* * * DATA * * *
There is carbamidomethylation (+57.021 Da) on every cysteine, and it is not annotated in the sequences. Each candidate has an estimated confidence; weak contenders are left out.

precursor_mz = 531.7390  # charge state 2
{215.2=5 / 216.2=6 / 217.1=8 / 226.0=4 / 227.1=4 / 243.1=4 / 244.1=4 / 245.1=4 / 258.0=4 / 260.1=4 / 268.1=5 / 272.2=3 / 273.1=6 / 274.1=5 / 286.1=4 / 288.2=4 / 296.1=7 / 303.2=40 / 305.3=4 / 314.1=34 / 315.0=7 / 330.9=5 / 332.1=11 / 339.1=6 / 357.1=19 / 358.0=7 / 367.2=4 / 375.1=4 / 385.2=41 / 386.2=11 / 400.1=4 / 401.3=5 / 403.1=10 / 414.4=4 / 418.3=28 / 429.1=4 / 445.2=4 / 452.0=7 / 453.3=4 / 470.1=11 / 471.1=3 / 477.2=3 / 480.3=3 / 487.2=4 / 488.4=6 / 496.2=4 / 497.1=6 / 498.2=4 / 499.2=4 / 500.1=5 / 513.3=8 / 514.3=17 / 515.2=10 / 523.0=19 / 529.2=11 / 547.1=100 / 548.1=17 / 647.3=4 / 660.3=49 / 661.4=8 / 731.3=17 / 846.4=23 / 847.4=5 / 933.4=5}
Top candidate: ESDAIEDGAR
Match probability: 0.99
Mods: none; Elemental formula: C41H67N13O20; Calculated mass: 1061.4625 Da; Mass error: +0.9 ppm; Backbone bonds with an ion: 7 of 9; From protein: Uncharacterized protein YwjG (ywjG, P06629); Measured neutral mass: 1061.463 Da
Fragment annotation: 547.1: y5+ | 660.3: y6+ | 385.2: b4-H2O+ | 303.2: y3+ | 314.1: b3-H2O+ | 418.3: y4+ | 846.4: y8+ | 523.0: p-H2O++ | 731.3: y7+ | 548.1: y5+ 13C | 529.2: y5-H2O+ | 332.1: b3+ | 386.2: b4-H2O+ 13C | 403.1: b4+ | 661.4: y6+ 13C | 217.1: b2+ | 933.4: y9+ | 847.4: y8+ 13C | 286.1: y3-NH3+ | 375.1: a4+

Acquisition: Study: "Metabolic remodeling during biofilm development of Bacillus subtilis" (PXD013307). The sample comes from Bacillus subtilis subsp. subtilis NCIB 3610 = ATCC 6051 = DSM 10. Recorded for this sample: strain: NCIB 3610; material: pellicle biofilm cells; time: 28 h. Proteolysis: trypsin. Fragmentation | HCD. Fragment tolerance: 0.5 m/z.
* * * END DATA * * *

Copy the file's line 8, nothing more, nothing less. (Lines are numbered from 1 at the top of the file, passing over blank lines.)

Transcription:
Acquisition: Study: "Metabolic remodeling during biofilm development of Bacillus subtilis" (PXD013307). The sample comes from Bacillus subtilis subsp. subtilis NCIB 3610 = ATCC 6051 = DSM 10. Recorded for this sample: strain: NCIB 3610; material: pellicle biofilm cells; time: 28 h. Proteolysis: trypsin. Fragmentation | HCD. Fragment tolerance: 0.5 m/z.